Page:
Natural Histories

photograph of a Sunda Pangolin

Giant Panda

Ailuropoda melanoleuca


The giant panda has a round head, stocky body and short tail. The limbs, eyes, ears, nose and shoulders are black while the rest of the panda’s fur is white. The black fur can also be a chestnut-red color in some areas.


Giant pandas are only found in the Sichuan, Gansu, and Shanxi provinces of China. This species can be found in bamboo stands of montane forests, mixed coniferous and broadleaf forests. The range of panda habitat only covers 5,900 sq. km. This species do not have permanent dens, instead they take shelter in trees and caves.

Feeding Behavior and Diet

The diet of the giant panda mainly consists of bamboo leaves, stems and shoots (about 99%). They also consume kiwi, small mammals, fish and insects. Bamboo has a very low nutritional value, only 17% of the nutrients from stalks and leaves are extracted, but it is easily obtained and present all year. Giant pandas feed in an upright sitting position, using their forelegs to hold stalks of bamboo. Giant pandas have an extra, opposable “thumb” to hold bamboo. This digit is not actually a thumb but a pad of skin over the wrist bone. The teeth of the giant panda are different than other bear species in order to grind tough bamboo; the molars and premolars are wider and flatter with extensive ridges and cusps. Their gut and stomach walls are very muscular and coated with a thick layer of mucus to aid in digesting the woody bamboo.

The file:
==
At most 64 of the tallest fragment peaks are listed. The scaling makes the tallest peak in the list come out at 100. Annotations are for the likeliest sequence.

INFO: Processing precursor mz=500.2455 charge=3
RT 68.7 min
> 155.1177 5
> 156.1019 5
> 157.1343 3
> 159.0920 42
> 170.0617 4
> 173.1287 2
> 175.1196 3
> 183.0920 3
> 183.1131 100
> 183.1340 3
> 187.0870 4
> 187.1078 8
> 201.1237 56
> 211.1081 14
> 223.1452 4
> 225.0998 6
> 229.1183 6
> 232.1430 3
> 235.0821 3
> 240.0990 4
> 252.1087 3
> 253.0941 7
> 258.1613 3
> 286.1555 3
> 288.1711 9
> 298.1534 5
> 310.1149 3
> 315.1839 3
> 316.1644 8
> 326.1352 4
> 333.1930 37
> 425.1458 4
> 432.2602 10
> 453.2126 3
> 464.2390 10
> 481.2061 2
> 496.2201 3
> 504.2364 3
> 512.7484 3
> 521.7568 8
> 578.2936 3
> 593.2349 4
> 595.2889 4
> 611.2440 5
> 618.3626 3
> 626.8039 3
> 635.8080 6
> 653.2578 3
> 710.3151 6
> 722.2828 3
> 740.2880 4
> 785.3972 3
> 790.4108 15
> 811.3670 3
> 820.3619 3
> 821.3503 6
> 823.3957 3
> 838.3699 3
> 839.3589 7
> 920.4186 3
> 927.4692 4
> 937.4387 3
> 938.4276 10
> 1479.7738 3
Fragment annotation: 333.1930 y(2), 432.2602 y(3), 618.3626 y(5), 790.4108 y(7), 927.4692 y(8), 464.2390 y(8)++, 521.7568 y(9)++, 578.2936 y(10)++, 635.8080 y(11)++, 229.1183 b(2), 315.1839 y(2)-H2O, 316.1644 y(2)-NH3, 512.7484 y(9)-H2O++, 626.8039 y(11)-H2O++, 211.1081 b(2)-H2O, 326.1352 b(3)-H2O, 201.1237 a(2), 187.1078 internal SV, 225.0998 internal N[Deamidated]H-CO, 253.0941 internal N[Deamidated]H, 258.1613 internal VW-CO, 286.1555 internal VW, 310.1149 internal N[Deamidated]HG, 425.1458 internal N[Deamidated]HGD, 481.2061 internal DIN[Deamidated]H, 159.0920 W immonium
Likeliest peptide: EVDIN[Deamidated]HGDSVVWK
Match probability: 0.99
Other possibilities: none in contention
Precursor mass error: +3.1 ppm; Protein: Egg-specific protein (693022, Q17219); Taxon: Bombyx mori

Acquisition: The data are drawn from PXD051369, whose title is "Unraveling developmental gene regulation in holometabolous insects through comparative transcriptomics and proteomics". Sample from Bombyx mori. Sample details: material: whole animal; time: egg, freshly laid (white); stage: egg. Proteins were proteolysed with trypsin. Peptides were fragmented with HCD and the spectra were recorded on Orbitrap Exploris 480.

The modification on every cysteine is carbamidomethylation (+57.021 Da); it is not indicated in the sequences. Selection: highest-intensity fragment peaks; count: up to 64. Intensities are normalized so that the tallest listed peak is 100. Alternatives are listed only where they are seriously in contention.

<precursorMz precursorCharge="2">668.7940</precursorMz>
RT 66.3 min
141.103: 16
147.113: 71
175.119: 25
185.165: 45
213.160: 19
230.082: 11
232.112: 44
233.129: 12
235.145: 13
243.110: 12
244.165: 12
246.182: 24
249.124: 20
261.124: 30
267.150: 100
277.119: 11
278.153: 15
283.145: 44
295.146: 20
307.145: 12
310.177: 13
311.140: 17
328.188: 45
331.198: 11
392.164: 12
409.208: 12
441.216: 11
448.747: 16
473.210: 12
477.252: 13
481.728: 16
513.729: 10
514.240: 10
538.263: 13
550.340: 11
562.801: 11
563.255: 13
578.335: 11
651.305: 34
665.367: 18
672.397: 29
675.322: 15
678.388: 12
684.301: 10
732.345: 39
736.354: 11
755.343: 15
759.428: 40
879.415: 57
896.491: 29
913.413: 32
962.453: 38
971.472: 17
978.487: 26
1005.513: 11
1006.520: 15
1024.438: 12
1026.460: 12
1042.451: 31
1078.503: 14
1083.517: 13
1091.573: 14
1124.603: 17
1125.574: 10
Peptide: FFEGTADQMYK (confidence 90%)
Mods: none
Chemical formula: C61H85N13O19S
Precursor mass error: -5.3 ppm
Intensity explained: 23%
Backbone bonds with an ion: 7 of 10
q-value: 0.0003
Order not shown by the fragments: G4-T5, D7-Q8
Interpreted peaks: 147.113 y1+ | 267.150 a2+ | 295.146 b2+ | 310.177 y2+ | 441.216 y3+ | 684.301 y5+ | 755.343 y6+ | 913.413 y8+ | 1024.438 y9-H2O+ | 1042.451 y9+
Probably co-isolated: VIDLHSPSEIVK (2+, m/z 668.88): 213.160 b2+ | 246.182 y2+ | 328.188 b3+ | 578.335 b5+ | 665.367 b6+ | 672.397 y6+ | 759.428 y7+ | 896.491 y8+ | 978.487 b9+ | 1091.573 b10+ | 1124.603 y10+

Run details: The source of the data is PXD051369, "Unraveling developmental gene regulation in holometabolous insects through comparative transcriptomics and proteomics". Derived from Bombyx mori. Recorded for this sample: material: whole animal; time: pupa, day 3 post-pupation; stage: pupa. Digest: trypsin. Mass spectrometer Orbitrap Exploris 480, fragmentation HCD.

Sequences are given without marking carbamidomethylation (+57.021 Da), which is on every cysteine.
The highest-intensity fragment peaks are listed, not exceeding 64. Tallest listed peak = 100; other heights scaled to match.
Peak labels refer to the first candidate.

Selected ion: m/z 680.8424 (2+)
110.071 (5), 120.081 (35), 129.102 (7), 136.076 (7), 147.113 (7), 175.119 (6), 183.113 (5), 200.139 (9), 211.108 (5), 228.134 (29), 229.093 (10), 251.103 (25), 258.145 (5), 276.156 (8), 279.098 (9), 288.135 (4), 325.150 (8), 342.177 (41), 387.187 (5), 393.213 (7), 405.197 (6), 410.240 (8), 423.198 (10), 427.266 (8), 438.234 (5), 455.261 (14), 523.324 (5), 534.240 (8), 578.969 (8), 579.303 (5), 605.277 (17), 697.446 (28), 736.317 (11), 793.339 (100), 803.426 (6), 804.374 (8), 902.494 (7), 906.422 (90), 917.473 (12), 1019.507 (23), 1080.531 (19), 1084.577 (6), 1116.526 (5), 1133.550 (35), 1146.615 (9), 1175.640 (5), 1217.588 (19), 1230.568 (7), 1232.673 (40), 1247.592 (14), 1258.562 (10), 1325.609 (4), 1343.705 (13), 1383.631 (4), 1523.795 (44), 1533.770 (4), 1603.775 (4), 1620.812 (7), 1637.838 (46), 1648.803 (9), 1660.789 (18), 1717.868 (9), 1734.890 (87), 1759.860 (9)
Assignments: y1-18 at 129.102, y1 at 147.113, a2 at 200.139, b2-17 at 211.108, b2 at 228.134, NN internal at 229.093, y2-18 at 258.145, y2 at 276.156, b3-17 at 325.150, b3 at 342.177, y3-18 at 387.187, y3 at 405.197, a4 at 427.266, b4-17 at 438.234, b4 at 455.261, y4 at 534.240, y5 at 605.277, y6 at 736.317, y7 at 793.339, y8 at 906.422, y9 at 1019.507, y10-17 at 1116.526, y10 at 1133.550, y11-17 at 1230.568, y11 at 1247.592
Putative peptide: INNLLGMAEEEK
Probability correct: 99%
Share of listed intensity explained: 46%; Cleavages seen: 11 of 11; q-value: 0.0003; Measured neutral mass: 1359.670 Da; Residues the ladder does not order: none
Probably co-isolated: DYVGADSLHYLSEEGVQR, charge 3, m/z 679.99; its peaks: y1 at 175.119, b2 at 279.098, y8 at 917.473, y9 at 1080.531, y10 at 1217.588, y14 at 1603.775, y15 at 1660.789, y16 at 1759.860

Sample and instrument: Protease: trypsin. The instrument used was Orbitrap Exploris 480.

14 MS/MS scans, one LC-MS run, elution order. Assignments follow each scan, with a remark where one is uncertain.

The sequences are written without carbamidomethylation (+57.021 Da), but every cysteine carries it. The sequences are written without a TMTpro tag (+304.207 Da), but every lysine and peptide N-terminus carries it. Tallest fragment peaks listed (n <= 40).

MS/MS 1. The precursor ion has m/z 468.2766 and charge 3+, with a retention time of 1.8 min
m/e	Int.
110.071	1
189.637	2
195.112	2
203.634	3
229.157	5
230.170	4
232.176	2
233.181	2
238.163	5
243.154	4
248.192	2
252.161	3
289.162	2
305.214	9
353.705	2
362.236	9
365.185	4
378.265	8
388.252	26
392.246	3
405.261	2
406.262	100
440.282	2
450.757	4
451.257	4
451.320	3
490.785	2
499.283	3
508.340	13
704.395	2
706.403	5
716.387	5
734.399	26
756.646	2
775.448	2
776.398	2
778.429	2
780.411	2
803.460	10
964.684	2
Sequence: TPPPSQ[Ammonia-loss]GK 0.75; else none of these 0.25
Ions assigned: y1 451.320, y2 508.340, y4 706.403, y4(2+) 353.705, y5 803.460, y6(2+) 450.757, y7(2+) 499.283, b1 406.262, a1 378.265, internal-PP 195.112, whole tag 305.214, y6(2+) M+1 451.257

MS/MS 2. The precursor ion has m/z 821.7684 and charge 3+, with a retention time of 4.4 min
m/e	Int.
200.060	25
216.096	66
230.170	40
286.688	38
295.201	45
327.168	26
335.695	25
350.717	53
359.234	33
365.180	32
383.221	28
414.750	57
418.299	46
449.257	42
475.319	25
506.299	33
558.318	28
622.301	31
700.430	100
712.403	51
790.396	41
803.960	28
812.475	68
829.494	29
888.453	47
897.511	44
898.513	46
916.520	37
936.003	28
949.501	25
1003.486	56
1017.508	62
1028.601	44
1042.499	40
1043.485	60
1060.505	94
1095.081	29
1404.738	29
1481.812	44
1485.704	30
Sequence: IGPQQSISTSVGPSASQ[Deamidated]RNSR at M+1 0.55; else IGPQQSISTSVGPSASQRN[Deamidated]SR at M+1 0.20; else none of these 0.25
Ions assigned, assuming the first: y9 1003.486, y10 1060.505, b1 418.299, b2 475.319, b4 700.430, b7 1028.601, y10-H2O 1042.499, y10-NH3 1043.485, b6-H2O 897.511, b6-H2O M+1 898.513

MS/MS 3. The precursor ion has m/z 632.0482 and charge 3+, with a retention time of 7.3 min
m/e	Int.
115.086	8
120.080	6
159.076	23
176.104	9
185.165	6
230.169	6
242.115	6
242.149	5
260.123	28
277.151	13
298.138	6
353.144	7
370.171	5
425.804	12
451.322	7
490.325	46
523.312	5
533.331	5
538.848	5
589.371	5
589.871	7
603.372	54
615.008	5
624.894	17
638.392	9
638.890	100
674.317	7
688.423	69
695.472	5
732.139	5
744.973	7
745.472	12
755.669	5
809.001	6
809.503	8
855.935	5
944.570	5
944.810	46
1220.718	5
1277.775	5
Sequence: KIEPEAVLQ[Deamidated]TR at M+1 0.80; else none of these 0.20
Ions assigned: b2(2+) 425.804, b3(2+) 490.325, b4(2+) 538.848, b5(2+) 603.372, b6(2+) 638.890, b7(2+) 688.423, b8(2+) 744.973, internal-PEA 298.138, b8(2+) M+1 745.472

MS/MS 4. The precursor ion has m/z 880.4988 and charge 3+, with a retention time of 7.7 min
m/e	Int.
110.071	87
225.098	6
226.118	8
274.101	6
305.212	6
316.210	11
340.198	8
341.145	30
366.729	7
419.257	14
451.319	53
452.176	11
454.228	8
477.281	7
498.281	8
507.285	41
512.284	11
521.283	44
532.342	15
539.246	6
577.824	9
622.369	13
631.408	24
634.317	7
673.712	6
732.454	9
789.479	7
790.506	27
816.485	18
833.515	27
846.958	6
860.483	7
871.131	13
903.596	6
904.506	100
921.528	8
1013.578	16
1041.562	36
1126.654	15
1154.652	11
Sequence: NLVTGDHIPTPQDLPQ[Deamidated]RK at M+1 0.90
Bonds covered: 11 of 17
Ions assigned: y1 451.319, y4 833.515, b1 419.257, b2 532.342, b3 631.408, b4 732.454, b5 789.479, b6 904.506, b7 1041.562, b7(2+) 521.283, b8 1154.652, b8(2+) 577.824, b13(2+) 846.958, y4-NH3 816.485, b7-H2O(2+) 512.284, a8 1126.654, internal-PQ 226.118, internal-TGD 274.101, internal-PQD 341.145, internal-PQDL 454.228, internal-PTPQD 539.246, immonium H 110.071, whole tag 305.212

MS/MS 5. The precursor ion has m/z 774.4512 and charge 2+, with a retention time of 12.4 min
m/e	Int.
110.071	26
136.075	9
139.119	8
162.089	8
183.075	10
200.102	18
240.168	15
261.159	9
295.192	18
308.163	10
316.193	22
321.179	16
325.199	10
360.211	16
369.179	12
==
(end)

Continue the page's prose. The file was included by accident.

This species mates between March and May. The female is in estrous for only 1-3 days. Giant pandas delay implantation for 1.5-4 months to ensure the cub is born during favorable climatic conditions. Cubs are born between August and September after a 1.5 month development period. 50% of births are twins, but the mother selects one to suckle and the other dies shortly after. Newborn giant panda cubs are covered in a thin layer of fur, other bear species do not have this at birth. After birth the mother helps the cub to nurse, this takes place for 30 minutes 14 times a day until they are weaned at 46 weeks. Cubs remain with their mother until they are 18 months old.

Months and Times of Activity

This species is solitary except during the breeding season. Giant pandas do not travel very far and do not move when foraging, spending 10-12 hours a day feeding. Giant pandas do not hibernate, but during winter months this species descends to lower elevations.

Special Features, Stories, Relationships

•    Giant pandas are good climbers and capable of swimming.
•    This is an endangered species. There are now only about 1,000 giant pandas living in the wild and only about 100 pandas exist in zoos. They are difficult to breed in captivity.
•    Giant pandas were hunted for fur to use as sleeping mats. It was believed that panda mats prevented ghosts and helped to predict the future during dreams.
•    Mother pandas play with their cubs; they will even wake up sleeping cubs to play.
•    To read legends featuring this animal, go to:
•    Children’s book featuring this animal: Legend of the Giant Panda by A.B. Curtiss


Bies, L. 2002. "Ailuropoda melanoleuca" (On-line), Animal Diversity Web. Accessed November 04, 2014 at